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Smarter workflow launching reduces latency and improves user experience

Adam Nichols is a Senior Software Engineer in the Data Sciences Platform at the Broad Institute. He is a member of the Batch Workflows team, which is responsible for key capabilities related to launching WDL workflows in Terra. In this guest blog post, Adam takes us on a tour of the inner workings of the workflow execution system, highlighting recent changes the team made to reduce latency and improve user experience.


As one of the platform’s foundational features, Terra’s workflow execution system was designed to be incredibly robust and scalable. We pride ourselves on supporting ambitious projects such as the All of Us Research Program that require efficiency and consistency at enormous scale. Yet we also want to make sure that smaller research groups are able to get their work done smoothly as well, and that method developers who are scale-testing new workflows can iterate rapidly without being held up by unnecessary latency. This is a challenging balance to strike, and the range of specific needs we observe evolves over time, so we regularly revisit key components of the system.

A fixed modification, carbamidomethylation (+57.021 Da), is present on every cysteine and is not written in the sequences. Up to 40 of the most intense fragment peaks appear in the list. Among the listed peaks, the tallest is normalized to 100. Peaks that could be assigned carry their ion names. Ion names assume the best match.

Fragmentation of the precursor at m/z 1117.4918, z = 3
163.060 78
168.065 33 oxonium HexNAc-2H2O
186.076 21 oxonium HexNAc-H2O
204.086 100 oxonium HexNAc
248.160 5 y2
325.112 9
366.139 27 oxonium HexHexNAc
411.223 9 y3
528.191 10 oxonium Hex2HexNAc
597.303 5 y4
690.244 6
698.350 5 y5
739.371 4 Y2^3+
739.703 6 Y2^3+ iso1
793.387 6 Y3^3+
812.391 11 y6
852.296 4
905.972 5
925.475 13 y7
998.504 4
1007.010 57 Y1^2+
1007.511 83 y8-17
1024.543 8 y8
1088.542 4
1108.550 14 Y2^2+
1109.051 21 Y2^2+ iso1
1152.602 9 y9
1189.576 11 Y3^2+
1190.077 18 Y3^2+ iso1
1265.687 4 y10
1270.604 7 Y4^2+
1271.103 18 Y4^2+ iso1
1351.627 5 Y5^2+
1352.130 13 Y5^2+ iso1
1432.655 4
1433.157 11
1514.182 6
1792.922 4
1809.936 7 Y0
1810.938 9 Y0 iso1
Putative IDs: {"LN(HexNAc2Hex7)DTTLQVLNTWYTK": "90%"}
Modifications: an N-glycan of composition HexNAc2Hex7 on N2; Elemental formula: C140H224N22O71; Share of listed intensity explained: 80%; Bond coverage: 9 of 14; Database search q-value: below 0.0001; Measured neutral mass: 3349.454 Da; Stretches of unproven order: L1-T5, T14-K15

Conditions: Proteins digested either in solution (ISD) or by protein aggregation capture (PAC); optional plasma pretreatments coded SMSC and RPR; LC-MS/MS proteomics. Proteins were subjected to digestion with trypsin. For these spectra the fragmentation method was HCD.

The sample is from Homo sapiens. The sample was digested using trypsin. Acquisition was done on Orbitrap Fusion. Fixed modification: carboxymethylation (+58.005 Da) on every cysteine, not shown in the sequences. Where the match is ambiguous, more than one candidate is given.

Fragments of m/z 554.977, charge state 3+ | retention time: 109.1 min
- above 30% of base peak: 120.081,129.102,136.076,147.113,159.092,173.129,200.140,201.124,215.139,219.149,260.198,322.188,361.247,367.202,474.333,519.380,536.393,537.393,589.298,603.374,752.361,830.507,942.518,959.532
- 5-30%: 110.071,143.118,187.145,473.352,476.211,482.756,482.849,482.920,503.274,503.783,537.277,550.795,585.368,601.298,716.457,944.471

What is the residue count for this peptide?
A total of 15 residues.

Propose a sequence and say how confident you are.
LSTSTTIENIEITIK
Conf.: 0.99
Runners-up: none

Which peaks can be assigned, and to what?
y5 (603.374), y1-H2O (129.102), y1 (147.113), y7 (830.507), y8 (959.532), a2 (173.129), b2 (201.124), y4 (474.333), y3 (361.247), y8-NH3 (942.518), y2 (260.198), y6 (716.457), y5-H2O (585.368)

In the first quarter of 2022, we cast a wide net to identify opportunities for improvements that would reduce latency and/or increase parallelism in the system. We found four specific areas where we were able to make highly impactful changes that result in a more consistent and responsive user experience, as I detail below. This work has also opened up some additional possibilities that we are going to follow up on in the coming months.